Slowly, his career gained momentum. There was no social media yet, "But the word of mouth in the streets talked about it," he told NYC radio host Ebrohim "Ebro" Darden in 2015.
"That's how I came up. Going city to city. On pirate radio, giving a beats CD, whatever! That's how I came up."
In 2003, 99 Jamz gave Khaled his own show, where he stayed for another 10 years, according to the New Times. Gradually, Khaled got the idea that he wanted to produce his own music. In 2006, he started We the Best.
His first nationally recognized album, "We Takin' Over, " came out in 2007 and featured half a dozen guest appearances, including Lil Wayne, Birdman and Akon. "Making the most ambitious collaborations in the history of music is what I do. It's all I do," writes Khaled, "The Keys."
"The King of Snapchat"
Though Khaled didn't work his way up in an era where he could leverage social media, his fame has skyrocketed in the last couple of years because of it.
"I tell people all the time that Snapchat changed my life," says Khaled in his book.
Khaled joined the platform at the end of 2015 while spending some time at home recovering from being on the road, according to a 2016 interview with Ebro. Khaled shared his daily routines, inviting fans into the more personal aspects of his life.
While posting videos of himself doing everything from watering his plants to giving pop-psychology ruminations on success, Khaled was becoming a bona fide Snapchat star. It took him from a well-known name in the hip hop world to a staple influencer for the millennial set.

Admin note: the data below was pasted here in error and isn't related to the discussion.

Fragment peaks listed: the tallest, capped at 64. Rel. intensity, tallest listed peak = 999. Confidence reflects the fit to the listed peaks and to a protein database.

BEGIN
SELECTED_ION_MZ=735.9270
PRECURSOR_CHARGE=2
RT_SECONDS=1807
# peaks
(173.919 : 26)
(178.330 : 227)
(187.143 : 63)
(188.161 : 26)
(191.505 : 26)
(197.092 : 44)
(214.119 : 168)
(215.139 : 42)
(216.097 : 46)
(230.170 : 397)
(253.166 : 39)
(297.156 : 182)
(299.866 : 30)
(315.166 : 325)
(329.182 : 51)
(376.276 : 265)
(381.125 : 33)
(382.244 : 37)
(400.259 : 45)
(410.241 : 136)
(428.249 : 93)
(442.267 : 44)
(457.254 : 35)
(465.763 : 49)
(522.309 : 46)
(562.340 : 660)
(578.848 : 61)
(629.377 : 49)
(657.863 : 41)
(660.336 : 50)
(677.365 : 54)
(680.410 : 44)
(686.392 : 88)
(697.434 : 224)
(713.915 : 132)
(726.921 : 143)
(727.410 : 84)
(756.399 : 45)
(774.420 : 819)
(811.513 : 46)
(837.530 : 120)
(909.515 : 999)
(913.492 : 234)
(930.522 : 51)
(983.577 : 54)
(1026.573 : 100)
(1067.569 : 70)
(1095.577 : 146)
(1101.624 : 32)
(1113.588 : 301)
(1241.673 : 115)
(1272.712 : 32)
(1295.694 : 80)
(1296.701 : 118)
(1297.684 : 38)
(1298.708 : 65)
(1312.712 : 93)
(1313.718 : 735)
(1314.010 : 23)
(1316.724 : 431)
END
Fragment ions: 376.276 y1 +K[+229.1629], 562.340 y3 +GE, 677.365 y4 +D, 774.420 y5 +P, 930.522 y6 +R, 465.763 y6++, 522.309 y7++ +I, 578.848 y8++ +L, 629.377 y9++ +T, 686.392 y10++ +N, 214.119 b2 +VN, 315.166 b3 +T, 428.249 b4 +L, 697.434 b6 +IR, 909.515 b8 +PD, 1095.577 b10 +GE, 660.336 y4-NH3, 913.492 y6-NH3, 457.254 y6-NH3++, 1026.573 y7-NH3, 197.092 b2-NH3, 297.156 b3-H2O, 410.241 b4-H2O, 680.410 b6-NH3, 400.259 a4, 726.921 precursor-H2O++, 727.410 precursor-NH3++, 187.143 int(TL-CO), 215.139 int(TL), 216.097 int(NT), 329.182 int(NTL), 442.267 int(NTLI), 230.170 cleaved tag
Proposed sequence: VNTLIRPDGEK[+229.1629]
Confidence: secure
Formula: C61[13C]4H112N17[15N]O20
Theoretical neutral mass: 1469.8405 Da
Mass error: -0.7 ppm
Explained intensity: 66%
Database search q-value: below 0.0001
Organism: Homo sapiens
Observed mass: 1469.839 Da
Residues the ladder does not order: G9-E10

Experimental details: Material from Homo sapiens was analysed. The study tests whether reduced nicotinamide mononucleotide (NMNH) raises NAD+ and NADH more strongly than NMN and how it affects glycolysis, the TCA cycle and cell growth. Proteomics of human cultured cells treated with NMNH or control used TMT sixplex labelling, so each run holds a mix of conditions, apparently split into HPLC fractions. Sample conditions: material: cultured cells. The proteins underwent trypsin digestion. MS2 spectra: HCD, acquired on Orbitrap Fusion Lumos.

"I was home for literally like a month. … So one day, my phone broke," Khaled told Ebro. He went to the mall to get it fixed. Suddenly, he was surrounded. "It's like the whole mall is in the Apple store now 'cause I snapped, 'fixing my phone.' There's like 10,000 people!
"I only seen this with the Beatles! You know what I am saying?" says Khaled.
Shortly thereafter, he was in Las Vegas for work and was again startled by a crowd gathered at his hotel. "There's like 10,000 people downstairs by the elevator," says Khaled, remembering the event to Ebro.
"DJ Khaled has completely cracked the platform," said Emmanuel Seuge, senior vice president for content at Coca-Cola (one of Snapchat's major advertisers), in a 2016 Bloomberg feature. "He's the king of Snapchat."
"I've always been the guy who can walk into a dark room and be the light bulb. I bring joy and light," Khaled told Rolling Stone shortly after having his son. "Now, I'm a father. If you thought I was going hard before, now I'm going super hard."
Part of what has made Khaled such a breakout sensation on the platform is that signature casual, positive language of success. He uses it with his followers, calling his lessons "the keys" (hence the title of his book and his liberal use of key emojis). For example, Khaled always talks about the importance of staying away from naysayers, who he calls "they."
"You hear me saying, 'stay away from 'they'' all the time, but who are 'they'? I'll tell you: 'They' are the enemy," explains Khaled in his book, "The Keys." "'They' want to keep the keys hidden and block you from the pathway of more success, and 'they' want to see you to fail. ... The person who wants to distract you from your studies or your career with their drama? That's a 'they.' That's a big 'they.' But here's a major key: As long as you stay away from 'they,' you will prosper."
Khaled has also famously adopted the phrase "bless up!" from Rastafarian culture. "It's almost like a prayer," says Khaled in his book. "Like just a reminder to myself and those around me that God is good. I love that it's something I am known for."
Khaled does have a lot to be grateful for.
"My journey in life, I have always been told, 'no,'" Khaled told Ellen Degeneres on the show. "And I always took them 'nos' and turned them into 'yes,' you know what I am saying? I always believed in my path, my vision. Even though I know you have to go through trials and tribulations in life — but I do know there is sunshine on the other side."